Dozens Arrested After Protesters Block Hampton Avenue, Demand $15 Minimum Wage


Protesters converged on a McDonald's on Hampton Avenue Tuesday evening. - PHOTO BY DANNY WICENTOWSKI
  • Photo by Danny Wicentowski
  • Protesters converged on a McDonald's on Hampton Avenue Tuesday evening.
Joining the national swell of protests against low wages, hundreds took to the streets of St. Louis Tuesday to demand higher pay and union representation — particularly at fast food restaurants like the ones that dot Hampton Avenue just south of Forest Park.

"I need a living wage, fifteen dollars and a union," explained Wanda Rogers from the crowded parking lot of the Carpenter's Union Hall, which was filled with protesters preparing banners and props. Rogers said she works a minimum wage job — $7.65 an hour — at the McDonald's across the street.

One hour later, around 6 p.m., Rogers would be arrested outside her workplace, having joined about two dozen protesters who planted themselves in the middle of Hampton, blocking rush-hour traffic and attracting the attention of a throng of city cops.

Charged with impeding the flow of traffic, the protesters were released about two hours later.

For Rogers, 45, surviving month-to-month on the state's minimum wage is an uphill battle with no relief in sight. At times, she said, she's been forced to juggle between paying utility bills and making basic purchases, like having food in the house and keeping the lights on.

"Sometimes I cry," Rogers said. "I'm wondering, when I get through paying my rent, how I’m going to pay my light bill? How I’m going to buy household supplies, and explaining to my grand-kids why we’re sitting in the dark with no light or no gas?"

The evening's protest on Hampton was the second such disruption staged in St. Louis yesterday. That morning, around 100 protesters converged on a downtown McDonald's, although no one was arrested.

The 30 or so protesters arrested were released after a couple hours, organizers say. - PHOTO BY DANNY WICENTOWSKI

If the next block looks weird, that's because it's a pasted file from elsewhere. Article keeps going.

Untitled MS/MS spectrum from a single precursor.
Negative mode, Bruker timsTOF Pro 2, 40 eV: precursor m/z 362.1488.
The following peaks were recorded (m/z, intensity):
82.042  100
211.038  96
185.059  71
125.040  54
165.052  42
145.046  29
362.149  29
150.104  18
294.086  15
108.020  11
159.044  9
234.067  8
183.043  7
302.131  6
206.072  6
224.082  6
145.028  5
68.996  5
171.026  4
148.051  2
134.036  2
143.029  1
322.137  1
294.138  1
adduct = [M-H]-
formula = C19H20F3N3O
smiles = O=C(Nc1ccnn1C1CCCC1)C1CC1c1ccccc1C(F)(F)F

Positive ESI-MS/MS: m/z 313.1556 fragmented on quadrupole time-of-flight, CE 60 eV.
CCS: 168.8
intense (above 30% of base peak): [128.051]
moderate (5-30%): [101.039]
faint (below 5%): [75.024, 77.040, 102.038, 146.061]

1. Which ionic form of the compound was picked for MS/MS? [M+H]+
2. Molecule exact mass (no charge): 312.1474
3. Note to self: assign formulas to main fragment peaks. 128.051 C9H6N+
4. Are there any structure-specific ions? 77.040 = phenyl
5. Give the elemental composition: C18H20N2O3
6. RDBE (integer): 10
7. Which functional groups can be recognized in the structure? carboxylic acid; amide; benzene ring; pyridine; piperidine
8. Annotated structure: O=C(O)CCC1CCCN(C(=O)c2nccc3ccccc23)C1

• Photo by Danny Wicentowski
  • The 30 or so protesters arrested were released after a couple hours, organizers say.

All told, workers in 340 U.S. cities participated in protests on Tuesday. The demonstrations mark the fourth anniversary of walkout of 200 workers in New York City, who called for a $15 minimum wage and expanded rights for those working long hours at labor-intensive jobs. Since those 2012 protests, the national movement for a $15 wage has expanded to include airport workers, adjunct professors, home-care aides and others who feel exploited by a system that seems to reward only employees at the top of the food chain.

Those 2012 protests inspired Rasheen Aldridge, too. One year later, when Aldridge was working at a Jimmy John's in Soulard, a manager handed him a hand-written sign stating "I made three wrong sandwiches" that was intended to humiliate the teen. Instead, Aldridge became one of the first fast-food workers in St. Louis to stage a strike demanding a $15 wage.

Much has changed for Aldridge since then. He became a protest organizer in Ferguson and was subsequently appointed to the Ferguson Commission as its youngest member. Earlier this month, he won a dramatic election contest for a seat on St. Louis' Democratic Party's central committee.

"I’m happy that the movement doesn’t stop," said Aldridge, who joined the protesters marching on the McDonald's. "To see how it has been growing from fast-food, then healthcare, then childcare, then home care, airport workers — it's beautiful."

  • Photo by Danny Wicentowski
The coalition may have grown, but activists have been frustrated by the lack of actual progress. Although St. Louis' Board of Aldermen voted in 2015 to gradually increase the city's minimum wage to $11 dollars by 2018, that measure was immediately challenged by state lawmakers, who passed legislation banning municipalities from enacting their own minimum wages. The Missouri Supreme Court will determine the legality of the state law; any increase is on hold awaiting its decision.

Activists are also facing the prospect of an incoming Republican governor in Eric Greitens, who has voiced opposition to unions and supports so-called "right to work" laws. And as for Donald Trump, the president-elect's position on raising the minimum wage is an incoherent mess of declarations, contradictions and reversals.

And workers protesting for higher wages must still contend with the stigma that they are lazy, undeserving "burger-flippers." As the crowd of protesters marched to the McDonald's on Tuesday evening, a driver in a passing white pickup truck yelled, "Get a fucking job."

It's easy to suggest — or to shout from a passing car — that these fast food workers should simply find better jobs. Betty Douglas, 59, has worked for McDonald's for nine years, and she said she currently makes just $7.90. But it's a steady paycheck, and she needs a stable income to support her family.

"It's the owners that don’t want to pay," Douglas remarked during the protest. "I’m going to keep it real — they’re greedy. They have a billion-dollar company. It's not like they can’t afford it. I mean, how many billions does it take to live?"

Follow Danny Wicentowski on Twitter at @D_Towski. E-mail the author at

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